What we do know is that in the years between 1978 and 1982, a number of firms (EBRI cites not only Johnson & Johnson, but FMC, PepsiCo, JC Penney, Honeywell, Savannah Foods & Industries, Hughes Aircraft Company and a San Francisco-based consulting firm called Coates, Herfurth, & England) began to develop 401(k) plan proposals, many of which officially began operation in January 1982.
Within two years, surveys showed that nearly half of all large firms were either already offering a 401(k) plan or considering one. Two years later the Tax Reform Act of 1984 (again, among other things) interjected nondiscrimination testing for these plans – and two years after that the Tax Reform Act of 1986 tightened the nondiscrimination rules further, and reduced the maximum annual 401(k) before-tax salary deferrals by employees. And yet, despite those – and a number of other significant changes over the intervening years – employers have continued to offer – and America’s workers have continued to take advantage of these programs.
Now, it’s long been said that 401(k)s were never intended (nor designed) to replace defined benefit pensions – true enough.
However, in 1979, only 28% of private-sector workers participated in a DB plan, with another 10% participating in both a DB and a DC plan. In contrast, the Investment Company Institute notes that, among all workers aged 26 to 64 in 2014, 63% participated in a retirement plan either directly or through a spouse. As of June 2018, Americans have set aside nearly $8 trillion in defined contribution plans, and there’s another $9 trillion in IRAs, much of which likely originated in DC/401(k) plans.
Those who know how defined benefit (DB) plan accrual formulas work understand that the actual benefit is a function of some definition of average pay and years of service. Moreover, prior to the mid-1980s, 10-year cliff vesting schedules were common for DB plans. What that meant was that if you worked for an employer fewer than 10 years (and most did), you’d be entitled to a pension of … $0.00. And, as you might expect, certainly back in 1982, even among the workers who were covered by a traditional pension, many would actually receive little or nothing from that plan design. But then, certainly in the private sector those plans were funded, invested (and paid for) by the employer. Nothing ventured,[1. I know that some would argue that workers effectively bargained for lower wages in return for the pension benefit. Maybe once upon a time, certainly in labor situations where there actually was an active bargaining component. But I suspect that most non-union private sector workers post-ERISA felt no such trade-off.] nothing gained, right?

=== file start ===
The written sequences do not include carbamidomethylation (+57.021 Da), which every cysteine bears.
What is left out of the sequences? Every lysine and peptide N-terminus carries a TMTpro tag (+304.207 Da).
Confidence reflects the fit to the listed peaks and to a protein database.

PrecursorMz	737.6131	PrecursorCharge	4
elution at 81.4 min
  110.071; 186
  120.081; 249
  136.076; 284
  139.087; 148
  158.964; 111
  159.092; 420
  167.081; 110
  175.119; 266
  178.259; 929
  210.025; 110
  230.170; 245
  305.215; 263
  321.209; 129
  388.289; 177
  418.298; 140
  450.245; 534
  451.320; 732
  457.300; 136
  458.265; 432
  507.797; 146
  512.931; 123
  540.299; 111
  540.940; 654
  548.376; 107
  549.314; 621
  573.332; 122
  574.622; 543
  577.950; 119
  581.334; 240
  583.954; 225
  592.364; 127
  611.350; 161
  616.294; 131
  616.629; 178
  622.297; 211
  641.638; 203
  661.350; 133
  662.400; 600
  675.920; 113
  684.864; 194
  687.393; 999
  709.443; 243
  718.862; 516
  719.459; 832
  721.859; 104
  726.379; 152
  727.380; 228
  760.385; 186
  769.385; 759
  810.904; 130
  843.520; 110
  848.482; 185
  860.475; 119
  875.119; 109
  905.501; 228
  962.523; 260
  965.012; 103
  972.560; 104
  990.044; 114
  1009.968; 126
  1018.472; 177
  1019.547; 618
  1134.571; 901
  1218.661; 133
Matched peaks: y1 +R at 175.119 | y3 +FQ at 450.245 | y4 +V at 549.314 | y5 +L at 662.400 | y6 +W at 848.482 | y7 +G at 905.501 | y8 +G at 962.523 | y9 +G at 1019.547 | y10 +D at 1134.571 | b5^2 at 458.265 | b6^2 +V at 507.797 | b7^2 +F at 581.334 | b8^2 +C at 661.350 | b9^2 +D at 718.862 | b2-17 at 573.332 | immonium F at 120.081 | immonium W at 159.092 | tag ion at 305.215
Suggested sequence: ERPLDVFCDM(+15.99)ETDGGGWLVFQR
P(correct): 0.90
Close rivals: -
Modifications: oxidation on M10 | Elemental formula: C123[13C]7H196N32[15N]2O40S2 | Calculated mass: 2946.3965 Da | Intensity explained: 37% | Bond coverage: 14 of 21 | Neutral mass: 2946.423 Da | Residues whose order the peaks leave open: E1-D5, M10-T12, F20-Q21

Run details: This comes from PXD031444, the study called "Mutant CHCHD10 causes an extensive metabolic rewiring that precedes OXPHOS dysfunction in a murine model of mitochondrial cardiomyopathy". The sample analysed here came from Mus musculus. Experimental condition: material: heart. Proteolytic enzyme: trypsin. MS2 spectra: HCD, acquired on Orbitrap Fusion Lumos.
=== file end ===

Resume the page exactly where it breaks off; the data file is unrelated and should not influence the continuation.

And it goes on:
The reality is that the nation’s baseline retirement program is, and remains, Social Security. But for those who hope to do better, for those of even modest incomes who would like to carry that standard of living into post-employment, the nation’s retirement plan is, and has long been, the 401(k). And – despite a plethora of media coverage and academic hand-wringing that suggests they are wasting their time, the American public has, through thick and thin, largely hung in there – when they are given the opportunity to do so.
That may not have been the intent of the architects of the 401(k), or its assorted foster “parents” over the years. But these days it’s hard to imagine retirement without it.
So, happy 40thbirthday, 401(k). And here’s to 40 more!